Thursday, 30 March 2017

Ink Tip: Chasing The Shiny

From my experience, authors tend to fall into one of two camps: those who are perpetually chasing new stories and those who are perpetually editing existing stories.

I'm one of those who is constantly being lured by new ideas.  They pop into my head at any time, shouting "Look at me!  Look at me!" and trying to persuade me to just write down a few scenes.  I get ideas for fanfiction (I want to write a prequel about what happened in the Wolverine: Origin movie between the two brothers running away from home and showing up in the Civil War and an Agents of SHIELD/Avengers crossover where the Avengers learn Coulson is still alive and the secret why the TAHITI protocol worked for him), historical (I think it would be cool to write a prehistorical romance set in the transition from hunter-gatherer to agriculture, or one set in ancient Babylon, or a Bonnie and Clyde-esque one from the Depression), and dozens of other genres.

On the other side of the coin, I have some author friends who are eternal editors.  The blank page intimidates the heck out of them but give them one full of text and they can spend weeks polishing it until it gleams like a diamond.  

The challenge with that approach is that no story ever truly feels finished.  Even New York Times Bestselling authors admit that they look back on their most popular books and wish they could have done things differently with them.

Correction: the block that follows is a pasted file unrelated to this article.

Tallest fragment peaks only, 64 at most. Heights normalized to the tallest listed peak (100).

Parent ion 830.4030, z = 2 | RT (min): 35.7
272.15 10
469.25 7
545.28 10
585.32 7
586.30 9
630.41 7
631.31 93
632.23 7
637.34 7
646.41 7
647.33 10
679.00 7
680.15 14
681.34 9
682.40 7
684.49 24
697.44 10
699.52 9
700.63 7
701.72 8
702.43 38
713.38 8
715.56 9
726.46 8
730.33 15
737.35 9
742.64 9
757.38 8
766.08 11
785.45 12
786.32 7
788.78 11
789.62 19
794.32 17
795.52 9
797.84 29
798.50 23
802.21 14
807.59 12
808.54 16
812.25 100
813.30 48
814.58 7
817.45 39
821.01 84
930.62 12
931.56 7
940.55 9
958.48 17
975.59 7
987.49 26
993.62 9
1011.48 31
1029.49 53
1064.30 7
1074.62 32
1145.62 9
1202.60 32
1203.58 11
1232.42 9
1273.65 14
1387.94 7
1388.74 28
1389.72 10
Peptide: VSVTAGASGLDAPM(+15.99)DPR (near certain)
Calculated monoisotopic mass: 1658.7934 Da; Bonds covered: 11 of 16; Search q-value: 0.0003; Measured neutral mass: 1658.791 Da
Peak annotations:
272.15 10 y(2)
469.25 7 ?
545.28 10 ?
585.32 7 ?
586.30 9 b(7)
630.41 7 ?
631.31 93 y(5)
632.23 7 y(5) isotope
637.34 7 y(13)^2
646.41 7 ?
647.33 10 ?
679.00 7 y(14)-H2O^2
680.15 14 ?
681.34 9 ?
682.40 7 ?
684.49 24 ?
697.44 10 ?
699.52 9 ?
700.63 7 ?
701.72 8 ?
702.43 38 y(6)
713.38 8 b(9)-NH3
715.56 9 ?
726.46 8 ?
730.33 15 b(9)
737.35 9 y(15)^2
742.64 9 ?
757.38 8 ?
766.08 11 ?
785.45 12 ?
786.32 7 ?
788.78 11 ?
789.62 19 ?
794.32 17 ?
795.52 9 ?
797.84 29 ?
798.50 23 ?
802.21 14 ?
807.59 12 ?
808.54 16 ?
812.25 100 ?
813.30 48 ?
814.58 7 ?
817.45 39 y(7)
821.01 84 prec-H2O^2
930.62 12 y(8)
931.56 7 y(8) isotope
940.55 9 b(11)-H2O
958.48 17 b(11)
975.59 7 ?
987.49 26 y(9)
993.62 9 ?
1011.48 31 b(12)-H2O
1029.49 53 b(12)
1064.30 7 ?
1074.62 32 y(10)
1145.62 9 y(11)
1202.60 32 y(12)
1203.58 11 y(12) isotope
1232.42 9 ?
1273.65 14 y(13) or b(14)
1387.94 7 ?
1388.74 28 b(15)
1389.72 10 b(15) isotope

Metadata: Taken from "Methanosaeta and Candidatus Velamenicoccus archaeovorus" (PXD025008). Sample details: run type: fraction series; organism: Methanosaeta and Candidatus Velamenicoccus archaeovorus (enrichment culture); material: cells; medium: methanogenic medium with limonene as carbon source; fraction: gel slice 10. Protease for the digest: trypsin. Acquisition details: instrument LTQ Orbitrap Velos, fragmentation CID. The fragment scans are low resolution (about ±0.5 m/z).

Successful authors have to find their personal balance between the two.  You can't turn off the flow of creativity but can't get swept away in it either.  And it's critical to polish and edit but not get bogged down in it.

For me (and other authors inclined to chase shiny new stories), there are a number of strategies that can keep us on task:

- keep a notebook or computer folder with ideas and inspirations so that they don't get forgotten
- set yourself a daily or weekly word count on your main work in progress, then any extra writing time can be used to explore new ideas and projects
- incorporate the new ideas into your work in progress (if they're suitable)
- focus on shorter fiction pieces which allow you to explore many different stories in the same time period as a long novel

On the flip side, for editors and polishers who want to bring the shiny to their work:

- set a daily or weekly word count on your work in progress before you go back to edit previous days
- set an editing schedule, with one pass for each type of editing (eg: description, deep point of view, pacing, etc.)
- insist on completing a certain portion of the manuscript before beginning editing
- make notes of any changes or edits you want to do so that you can go back and do them all in one pass 

I have my computer folder full of files of notes and ideas, although I have to be careful because I find it's too easy to lose an afternoon, clicking open one file after another.  A friend of mine, who is an eternal editor, forces herself to complete each manuscript to the 3/4 point before she allows herself to go back and edit any of the previous work.  Both very different processes, but each of them works for us.

Monday, 27 March 2017

Weekly Update: March 19 to 25th

Weekly word count: 537